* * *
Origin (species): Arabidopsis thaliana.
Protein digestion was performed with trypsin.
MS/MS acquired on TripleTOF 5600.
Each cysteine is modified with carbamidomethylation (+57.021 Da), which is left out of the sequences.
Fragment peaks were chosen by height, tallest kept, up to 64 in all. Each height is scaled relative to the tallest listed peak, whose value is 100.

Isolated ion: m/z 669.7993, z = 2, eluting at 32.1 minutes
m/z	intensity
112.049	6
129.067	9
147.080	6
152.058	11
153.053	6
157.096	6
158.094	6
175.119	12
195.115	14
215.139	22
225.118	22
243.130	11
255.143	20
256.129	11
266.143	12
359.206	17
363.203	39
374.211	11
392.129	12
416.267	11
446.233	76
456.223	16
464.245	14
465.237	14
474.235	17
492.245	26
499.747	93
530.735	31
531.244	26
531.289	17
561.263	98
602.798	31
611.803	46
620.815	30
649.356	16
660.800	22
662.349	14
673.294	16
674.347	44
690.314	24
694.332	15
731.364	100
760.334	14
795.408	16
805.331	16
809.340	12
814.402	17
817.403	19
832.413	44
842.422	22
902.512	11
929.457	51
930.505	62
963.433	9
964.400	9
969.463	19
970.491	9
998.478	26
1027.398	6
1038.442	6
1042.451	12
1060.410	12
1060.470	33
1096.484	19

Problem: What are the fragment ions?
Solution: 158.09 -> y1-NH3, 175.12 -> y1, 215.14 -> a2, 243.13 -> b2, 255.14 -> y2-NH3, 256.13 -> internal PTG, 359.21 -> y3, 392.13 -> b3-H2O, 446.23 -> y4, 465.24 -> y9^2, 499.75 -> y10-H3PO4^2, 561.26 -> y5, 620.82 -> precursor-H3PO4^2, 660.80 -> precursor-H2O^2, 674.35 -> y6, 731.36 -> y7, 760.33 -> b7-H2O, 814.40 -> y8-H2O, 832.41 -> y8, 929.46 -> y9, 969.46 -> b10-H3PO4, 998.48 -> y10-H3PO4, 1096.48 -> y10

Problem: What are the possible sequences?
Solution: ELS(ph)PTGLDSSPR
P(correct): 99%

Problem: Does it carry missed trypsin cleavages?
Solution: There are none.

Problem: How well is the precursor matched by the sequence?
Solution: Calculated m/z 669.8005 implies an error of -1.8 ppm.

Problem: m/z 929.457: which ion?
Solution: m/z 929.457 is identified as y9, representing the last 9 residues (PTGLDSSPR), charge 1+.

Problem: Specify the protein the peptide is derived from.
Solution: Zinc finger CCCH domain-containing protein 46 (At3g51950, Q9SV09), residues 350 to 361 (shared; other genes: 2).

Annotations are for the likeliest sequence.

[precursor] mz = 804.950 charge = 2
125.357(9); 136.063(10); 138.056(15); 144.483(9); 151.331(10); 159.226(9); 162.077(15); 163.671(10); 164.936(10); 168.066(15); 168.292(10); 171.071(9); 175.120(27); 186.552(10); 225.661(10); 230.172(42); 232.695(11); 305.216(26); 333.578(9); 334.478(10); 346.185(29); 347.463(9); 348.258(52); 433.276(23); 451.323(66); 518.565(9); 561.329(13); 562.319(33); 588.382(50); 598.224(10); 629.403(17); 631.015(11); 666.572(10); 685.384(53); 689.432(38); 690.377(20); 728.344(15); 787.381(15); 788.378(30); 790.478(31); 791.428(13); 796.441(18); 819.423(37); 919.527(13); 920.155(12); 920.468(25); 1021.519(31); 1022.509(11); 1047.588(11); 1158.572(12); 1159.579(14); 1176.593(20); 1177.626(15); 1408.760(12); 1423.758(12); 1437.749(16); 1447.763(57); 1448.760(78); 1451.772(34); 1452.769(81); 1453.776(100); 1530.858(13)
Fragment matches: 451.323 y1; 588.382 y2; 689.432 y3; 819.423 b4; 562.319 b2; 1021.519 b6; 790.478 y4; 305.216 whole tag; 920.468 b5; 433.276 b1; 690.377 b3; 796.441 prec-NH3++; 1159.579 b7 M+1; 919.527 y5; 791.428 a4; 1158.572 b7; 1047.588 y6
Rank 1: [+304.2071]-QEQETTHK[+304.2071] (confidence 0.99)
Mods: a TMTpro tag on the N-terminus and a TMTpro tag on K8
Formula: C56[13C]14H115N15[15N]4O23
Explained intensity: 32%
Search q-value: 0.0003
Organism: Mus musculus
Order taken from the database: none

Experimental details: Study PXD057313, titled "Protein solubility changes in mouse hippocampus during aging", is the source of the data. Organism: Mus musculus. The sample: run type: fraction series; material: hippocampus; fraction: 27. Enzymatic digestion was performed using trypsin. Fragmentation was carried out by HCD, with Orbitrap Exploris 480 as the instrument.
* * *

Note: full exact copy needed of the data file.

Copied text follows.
Origin (species): Arabidopsis thaliana.
Protein digestion was performed with trypsin.
MS/MS acquired on TripleTOF 5600.
Each cysteine is modified with carbamidomethylation (+57.021 Da), which is left out of the sequences.
Fragment peaks were chosen by height, tallest kept, up to 64 in all. Each height is scaled relative to the tallest listed peak, whose value is 100.

Isolated ion: m/z 669.7993, z = 2, eluting at 32.1 minutes
m/z	intensity
112.049	6
129.067	9
147.080	6
152.058	11
153.053	6
157.096	6
158.094	6
175.119	12
195.115	14
215.139	22
225.118	22
243.130	11
255.143	20
256.129	11
266.143	12
359.206	17
363.203	39
374.211	11
392.129	12
416.267	11
446.233	76
456.223	16
464.245	14
465.237	14
474.235	17
492.245	26
499.747	93
530.735	31
531.244	26
531.289	17
561.263	98
602.798	31
611.803	46
620.815	30
649.356	16
660.800	22
662.349	14
673.294	16
674.347	44
690.314	24
694.332	15
731.364	100
760.334	14
795.408	16
805.331	16
809.340	12
814.402	17
817.403	19
832.413	44
842.422	22
902.512	11
929.457	51
930.505	62
963.433	9
964.400	9
969.463	19
970.491	9
998.478	26
1027.398	6
1038.442	6
1042.451	12
1060.410	12
1060.470	33
1096.484	19

Problem: What are the fragment ions?
Solution: 158.09 -> y1-NH3, 175.12 -> y1, 215.14 -> a2, 243.13 -> b2, 255.14 -> y2-NH3, 256.13 -> internal PTG, 359.21 -> y3, 392.13 -> b3-H2O, 446.23 -> y4, 465.24 -> y9^2, 499.75 -> y10-H3PO4^2, 561.26 -> y5, 620.82 -> precursor-H3PO4^2, 660.80 -> precursor-H2O^2, 674.35 -> y6, 731.36 -> y7, 760.33 -> b7-H2O, 814.40 -> y8-H2O, 832.41 -> y8, 929.46 -> y9, 969.46 -> b10-H3PO4, 998.48 -> y10-H3PO4, 1096.48 -> y10

Problem: What are the possible sequences?
Solution: ELS(ph)PTGLDSSPR
P(correct): 99%

Problem: Does it carry missed trypsin cleavages?
Solution: There are none.

Problem: How well is the precursor matched by the sequence?
Solution: Calculated m/z 669.8005 implies an error of -1.8 ppm.

Problem: m/z 929.457: which ion?
Solution: m/z 929.457 is identified as y9, representing the last 9 residues (PTGLDSSPR), charge 1+.

Problem: Specify the protein the peptide is derived from.
Solution: Zinc finger CCCH domain-containing protein 46 (At3g51950, Q9SV09), residues 350 to 361 (shared; other genes: 2).

Annotations are for the likeliest sequence.

[precursor] mz = 804.950 charge = 2
125.357(9); 136.063(10); 138.056(15); 144.483(9); 151.331(10); 159.226(9); 162.077(15); 163.671(10); 164.936(10); 168.066(15); 168.292(10); 171.071(9); 175.120(27); 186.552(10); 225.661(10); 230.172(42); 232.695(11); 305.216(26); 333.578(9); 334.478(10); 346.185(29); 347.463(9); 348.258(52); 433.276(23); 451.323(66); 518.565(9); 561.329(13); 562.319(33); 588.382(50); 598.224(10); 629.403(17); 631.015(11); 666.572(10); 685.384(53); 689.432(38); 690.377(20); 728.344(15); 787.381(15); 788.378(30); 790.478(31); 791.428(13); 796.441(18); 819.423(37); 919.527(13); 920.155(12); 920.468(25); 1021.519(31); 1022.509(11); 1047.588(11); 1158.572(12); 1159.579(14); 1176.593(20); 1177.626(15); 1408.760(12); 1423.758(12); 1437.749(16); 1447.763(57); 1448.760(78); 1451.772(34); 1452.769(81); 1453.776(100); 1530.858(13)
Fragment matches: 451.323 y1; 588.382 y2; 689.432 y3; 819.423 b4; 562.319 b2; 1021.519 b6; 790.478 y4; 305.216 whole tag; 920.468 b5; 433.276 b1; 690.377 b3; 796.441 prec-NH3++; 1159.579 b7 M+1; 919.527 y5; 791.428 a4; 1158.572 b7; 1047.588 y6
Rank 1: [+304.2071]-QEQETTHK[+304.2071] (confidence 0.99)
Mods: a TMTpro tag on the N-terminus and a TMTpro tag on K8
Formula: C56[13C]14H115N15[15N]4O23
Explained intensity: 32%
Search q-value: 0.0003
Organism: Mus musculus
Order taken from the database: none

Experimental details: Study PXD057313, titled "Protein solubility changes in mouse hippocampus during aging", is the source of the data. Organism: Mus musculus. The sample: run type: fraction series; material: hippocampus; fraction: 27. Enzymatic digestion was performed using trypsin. Fragmentation was carried out by HCD, with Orbitrap Exploris 480 as the instrument.